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What Is the Multiple Mini Interview?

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  • Written By: Sandi Johnson
  • Edited By: O. Wallace
  • Last Modified Date: 28 September 2016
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The multiple mini interview, or MMI, is a system of candidate evaluation developed early in the 21st century by medical school candidate evaluators at McMaster University in Ontario, Canada. The evaluation method consists of several eight minute interviews with various interviewers placed at different stations. Candidates progress through several interview stations, with each interviewer focusing on specific questions and criteria to score, depending on organizational goals and requirements. Upon completion of the interview circuit, scores for each candidate are calculated and averaged to provide information on which to base acceptance decisions.

Prior to the development of multiple mini interview evaluation methods, medical school candidates were interviewed using traditional face-to-face interviews with one or two evaluators. Unfortunately, the results of initial evaluations did not accurately predict a candidate's future success in the medical school program or in professional practice after graduation. Additionally, few interviewers could accurately judge interpersonal skills or soft skills of candidates with reproducible or measurable results. As a result, professionals at McMaster University began developing an interview circuit from which to aggregate scores levied by multiple evaluators to better predict a candidate's likelihood of success, ability to interact with peers and patients, as well as measure a candidate's intentions and drive to complete medical school and eventually, licensure.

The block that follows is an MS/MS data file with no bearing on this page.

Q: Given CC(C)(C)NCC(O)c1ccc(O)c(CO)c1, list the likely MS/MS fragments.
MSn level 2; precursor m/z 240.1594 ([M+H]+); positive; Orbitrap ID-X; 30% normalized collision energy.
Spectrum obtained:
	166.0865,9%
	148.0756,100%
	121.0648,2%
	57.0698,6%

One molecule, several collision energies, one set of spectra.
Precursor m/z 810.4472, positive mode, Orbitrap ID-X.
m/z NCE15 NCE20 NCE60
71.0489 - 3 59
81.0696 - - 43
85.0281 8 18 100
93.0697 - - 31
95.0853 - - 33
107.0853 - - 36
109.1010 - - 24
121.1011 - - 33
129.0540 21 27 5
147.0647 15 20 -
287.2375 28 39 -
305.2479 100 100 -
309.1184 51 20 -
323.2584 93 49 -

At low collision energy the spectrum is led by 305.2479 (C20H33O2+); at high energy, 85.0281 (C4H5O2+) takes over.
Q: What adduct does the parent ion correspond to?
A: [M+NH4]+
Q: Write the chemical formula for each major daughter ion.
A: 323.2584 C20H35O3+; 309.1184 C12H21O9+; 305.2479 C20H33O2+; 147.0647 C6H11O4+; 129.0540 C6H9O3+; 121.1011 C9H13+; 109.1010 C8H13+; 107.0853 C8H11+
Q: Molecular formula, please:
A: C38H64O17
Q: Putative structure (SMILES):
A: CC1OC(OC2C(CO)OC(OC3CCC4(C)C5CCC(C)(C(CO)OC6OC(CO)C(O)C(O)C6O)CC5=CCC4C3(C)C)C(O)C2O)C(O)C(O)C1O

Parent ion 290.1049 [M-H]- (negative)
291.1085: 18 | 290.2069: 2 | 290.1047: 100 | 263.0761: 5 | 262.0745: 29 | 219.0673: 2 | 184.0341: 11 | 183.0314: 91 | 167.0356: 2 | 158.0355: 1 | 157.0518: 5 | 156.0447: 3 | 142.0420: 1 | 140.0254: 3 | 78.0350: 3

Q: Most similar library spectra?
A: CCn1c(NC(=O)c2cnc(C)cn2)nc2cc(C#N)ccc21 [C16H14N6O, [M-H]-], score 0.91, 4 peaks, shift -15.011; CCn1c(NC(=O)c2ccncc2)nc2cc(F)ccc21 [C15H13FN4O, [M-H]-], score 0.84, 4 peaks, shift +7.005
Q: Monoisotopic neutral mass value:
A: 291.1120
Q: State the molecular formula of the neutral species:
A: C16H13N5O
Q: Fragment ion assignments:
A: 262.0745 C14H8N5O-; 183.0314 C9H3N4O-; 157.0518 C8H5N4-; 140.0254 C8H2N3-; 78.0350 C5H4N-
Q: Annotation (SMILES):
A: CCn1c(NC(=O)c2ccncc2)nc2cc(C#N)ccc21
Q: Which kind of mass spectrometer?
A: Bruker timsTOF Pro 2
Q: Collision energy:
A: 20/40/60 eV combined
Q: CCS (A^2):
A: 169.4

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Seven years of research and development eventually lead to the current multiple mini interview method, including standardized time tables, number of stations, and other particulars required. In studies, the multiple mini interview evaluation method resulted in higher accuracy of candidate predictions, with little influence by gender, race, or educational preparation. The resulting success rate of initial predictions lead to the development of multiple mini interview methods for other academic institutions, businesses, and government service. Each system presents different questionnaires and measurement tools for evaluating candidates within a particular industry. All systems, regardless of industry, seek to measure less obvious traits that affect a candidate's chance of success with regard to soft skills and job aptitude.

Overall, the multiple mini interview system's core features remain consistent across industries and professions. Professionals recommend each mini interview last approximately eight minutes, with no more than nine interview stations. For large recruitment groups, each candidate begins at a different station, rotating in an organized fashioned through the entire interview circuit. With nine stations and eight minute interviews, a group of nine candidates can complete the entire circuit in just a little over an hour's time. At the end of the evaluation process, interviewers submit individual scores for aggregation and likely candidates are selected.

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